Sun. Feb 5th, 2023
Nvidia GTX 1070 review: Faster than the Titan, at a more reasonable price

Mark Walton

Specifications at a glance: Nvidia GeForce GTX 1070
Outputs 3x DisplayPort 1.4, 1x HDMI 2.0b supporting 4K60 10/12b HEVC Decode, 1x dual-link DVI
Publication date Founders Edition: June 10
PRICE Founders Edition (as reviewed): £399, €499, $450; Partner cards priced at £329, €419, $379

In January, Nvidia’s GTX 970 became the most popular graphics card on Steam. This was a remarkable achievement considering the most popular chip at the time, the HD Graphics 4000, which was not designed for gaming at all and was integrated into Intel CPUs. Today, the GTX 970 still has a five percent share of the Steam audience. Its successor, the GTX 1070 – the second graphics card based on Nvidia’s latest Pascal architecture after the powerful but pricey GTX 1080 – has some big shoes to fill.

[Updated, October 18: Nvidia has just unveiled the GTX 1050 and GTX 1050 Ti, priced very aggressively and released on October 25.]

And it fills them – for the most part. As Nvidia promised, the GTX 1070 is indeed faster than both the GTX 980 Ti and the Titan X, and by some margin: as much as 12 percent in some tests. Just a few months ago, GTX 980ti cards cost over £500 / $650, but the GTX 1070 costs just £399 / $449 at the top end.

In its Founders Edition form (Nvidia’s new reference card nomenclature), the GTX 1070 is also cool and quiet. The smaller, more efficient TSMC 16nm FinFET manufacturing process allows Nvidia to boost performance to Titan-beating levels while keeping the TDP down to a reasonable 150W.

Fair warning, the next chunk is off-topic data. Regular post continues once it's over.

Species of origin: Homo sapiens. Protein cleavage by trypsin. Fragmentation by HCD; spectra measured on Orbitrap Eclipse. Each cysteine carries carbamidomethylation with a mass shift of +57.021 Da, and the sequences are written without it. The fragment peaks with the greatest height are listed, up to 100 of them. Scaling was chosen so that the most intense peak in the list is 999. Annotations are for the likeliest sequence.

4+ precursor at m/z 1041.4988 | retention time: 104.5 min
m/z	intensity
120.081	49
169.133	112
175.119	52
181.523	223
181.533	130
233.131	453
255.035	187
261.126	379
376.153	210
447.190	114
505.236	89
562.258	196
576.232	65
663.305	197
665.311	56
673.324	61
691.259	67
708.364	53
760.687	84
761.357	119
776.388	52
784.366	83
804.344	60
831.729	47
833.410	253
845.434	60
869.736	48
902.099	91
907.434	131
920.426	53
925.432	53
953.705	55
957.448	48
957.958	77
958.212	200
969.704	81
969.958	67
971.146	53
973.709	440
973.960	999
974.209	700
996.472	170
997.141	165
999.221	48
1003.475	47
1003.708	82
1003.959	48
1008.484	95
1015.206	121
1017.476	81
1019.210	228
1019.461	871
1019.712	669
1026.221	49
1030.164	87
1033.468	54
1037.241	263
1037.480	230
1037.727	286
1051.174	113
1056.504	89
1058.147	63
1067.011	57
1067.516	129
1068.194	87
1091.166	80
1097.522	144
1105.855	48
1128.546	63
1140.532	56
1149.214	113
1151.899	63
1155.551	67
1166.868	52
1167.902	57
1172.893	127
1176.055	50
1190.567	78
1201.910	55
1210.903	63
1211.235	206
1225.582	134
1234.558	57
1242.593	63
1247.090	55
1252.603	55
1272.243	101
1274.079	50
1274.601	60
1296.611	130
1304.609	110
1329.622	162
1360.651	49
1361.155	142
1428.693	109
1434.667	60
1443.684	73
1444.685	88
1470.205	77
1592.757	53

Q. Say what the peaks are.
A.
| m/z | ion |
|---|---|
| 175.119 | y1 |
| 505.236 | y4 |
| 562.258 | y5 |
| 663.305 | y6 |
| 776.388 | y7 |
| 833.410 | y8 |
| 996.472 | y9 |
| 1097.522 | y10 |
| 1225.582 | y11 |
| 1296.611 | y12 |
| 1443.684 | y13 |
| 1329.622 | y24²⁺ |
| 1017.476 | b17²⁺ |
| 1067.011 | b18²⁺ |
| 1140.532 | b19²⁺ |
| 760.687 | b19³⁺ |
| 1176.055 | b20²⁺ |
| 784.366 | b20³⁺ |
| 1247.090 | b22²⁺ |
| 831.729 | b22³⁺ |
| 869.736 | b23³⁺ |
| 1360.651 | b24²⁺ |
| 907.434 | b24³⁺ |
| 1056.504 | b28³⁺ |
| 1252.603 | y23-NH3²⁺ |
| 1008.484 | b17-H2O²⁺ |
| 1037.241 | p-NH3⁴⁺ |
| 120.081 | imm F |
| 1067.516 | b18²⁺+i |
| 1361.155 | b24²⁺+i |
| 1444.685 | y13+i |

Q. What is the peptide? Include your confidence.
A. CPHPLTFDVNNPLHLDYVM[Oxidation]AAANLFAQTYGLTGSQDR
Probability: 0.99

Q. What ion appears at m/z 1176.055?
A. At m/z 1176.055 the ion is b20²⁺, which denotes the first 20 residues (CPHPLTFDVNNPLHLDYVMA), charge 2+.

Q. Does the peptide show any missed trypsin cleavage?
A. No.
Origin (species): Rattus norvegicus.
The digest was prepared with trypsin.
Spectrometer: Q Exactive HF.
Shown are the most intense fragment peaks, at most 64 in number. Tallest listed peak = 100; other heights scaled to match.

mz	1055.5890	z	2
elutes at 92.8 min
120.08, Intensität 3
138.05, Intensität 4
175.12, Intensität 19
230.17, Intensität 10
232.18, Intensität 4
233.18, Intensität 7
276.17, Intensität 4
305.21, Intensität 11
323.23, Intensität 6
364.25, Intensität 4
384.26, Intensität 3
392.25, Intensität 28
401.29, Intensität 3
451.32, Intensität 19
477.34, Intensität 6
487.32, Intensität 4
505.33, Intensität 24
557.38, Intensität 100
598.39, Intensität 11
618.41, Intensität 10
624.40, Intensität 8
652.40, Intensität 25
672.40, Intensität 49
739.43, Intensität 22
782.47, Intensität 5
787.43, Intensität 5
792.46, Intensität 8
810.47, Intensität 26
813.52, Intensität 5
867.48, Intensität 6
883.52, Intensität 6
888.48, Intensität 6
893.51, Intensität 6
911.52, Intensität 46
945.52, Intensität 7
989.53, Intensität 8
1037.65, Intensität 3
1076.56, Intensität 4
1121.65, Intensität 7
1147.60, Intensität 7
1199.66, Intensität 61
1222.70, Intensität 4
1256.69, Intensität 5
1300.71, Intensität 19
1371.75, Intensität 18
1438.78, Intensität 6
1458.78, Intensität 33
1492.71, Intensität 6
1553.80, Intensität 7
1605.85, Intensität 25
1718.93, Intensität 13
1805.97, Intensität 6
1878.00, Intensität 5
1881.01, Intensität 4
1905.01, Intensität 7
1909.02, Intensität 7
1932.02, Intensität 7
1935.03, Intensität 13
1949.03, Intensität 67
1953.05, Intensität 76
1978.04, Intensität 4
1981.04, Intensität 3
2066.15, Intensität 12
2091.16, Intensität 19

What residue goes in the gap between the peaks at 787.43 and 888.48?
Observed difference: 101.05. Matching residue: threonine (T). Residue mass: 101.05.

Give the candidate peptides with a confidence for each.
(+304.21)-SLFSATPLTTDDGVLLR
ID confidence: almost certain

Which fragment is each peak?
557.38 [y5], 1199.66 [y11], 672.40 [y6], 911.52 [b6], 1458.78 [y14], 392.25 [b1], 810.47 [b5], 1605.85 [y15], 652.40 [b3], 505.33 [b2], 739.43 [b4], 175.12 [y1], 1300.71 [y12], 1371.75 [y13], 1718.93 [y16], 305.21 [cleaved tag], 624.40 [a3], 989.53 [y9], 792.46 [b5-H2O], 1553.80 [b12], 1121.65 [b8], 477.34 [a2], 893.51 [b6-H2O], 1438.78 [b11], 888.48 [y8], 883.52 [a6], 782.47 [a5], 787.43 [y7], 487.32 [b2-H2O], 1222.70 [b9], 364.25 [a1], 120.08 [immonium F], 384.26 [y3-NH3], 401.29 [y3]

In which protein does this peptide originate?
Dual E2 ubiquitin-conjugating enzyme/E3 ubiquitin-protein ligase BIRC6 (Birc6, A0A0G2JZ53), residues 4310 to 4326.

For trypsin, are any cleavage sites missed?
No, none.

From a price-performance standpoint, the GTX 1070 is undoubtedly a better value than the GTX 1080. It offers about 80 percent of the performance for only 60 percent of the price.

But there are some problems. At £329/$379 for the OEM models (Asus, MSI, Gigabyte, etc), the GTX 1070 is still a good £60/$50 more expensive than the GTX 970 that launched. That’s not to say that those partner cards aren’t really on the market yet. If you want a GTX 1070 when it releases on June 10 (today!) you’ll need to buy a Founders Edition, which costs a hefty £399 / $449.

Still, even at that higher price point, there’s nothing in the same ballpark as the GTX 1070. Its closest competitor, AMD’s similarly priced Fury Nano, comes with just 4GB of memory and is easily beaten by the GTX 1070, while the R9 Fury and R9 Fury X are both significantly more expensive. Nvidia may have moved up the mythical sweet spot for the graphics card a bit, but for now, at least, there’s simply no better option for the gamer who wants high-end performance without the silly expensive price tag.

GTX 1070: Founders Edition 2.0

Like the GTX 1080, the GTX 1070 will initially be released as a Founders Edition, which is essentially a reference card with a higher price tag and available for a year. Yes, early adopters are being stoned again, although judging by the sheer number of GTX 1080 partner cards unveiled at this year’s Computex in Taiwan, GTX 1070 partner cards with custom coolers and factory overclocking should appear shortly after release.

Those who do opt for the Founders Edition get the same beautiful, versatile aluminum case as the GTX 1080, along with a fan-like design that exhausts hot air from a PC case. However, there are some concessions to be made under the shroud, replacing the vapor chamber solution with a simpler aluminum heat sink with three embedded copper heat pipes. The GTX 1080’s acclaimed five-phase power supply also gets a downgrade to a four-phase dual-FET design.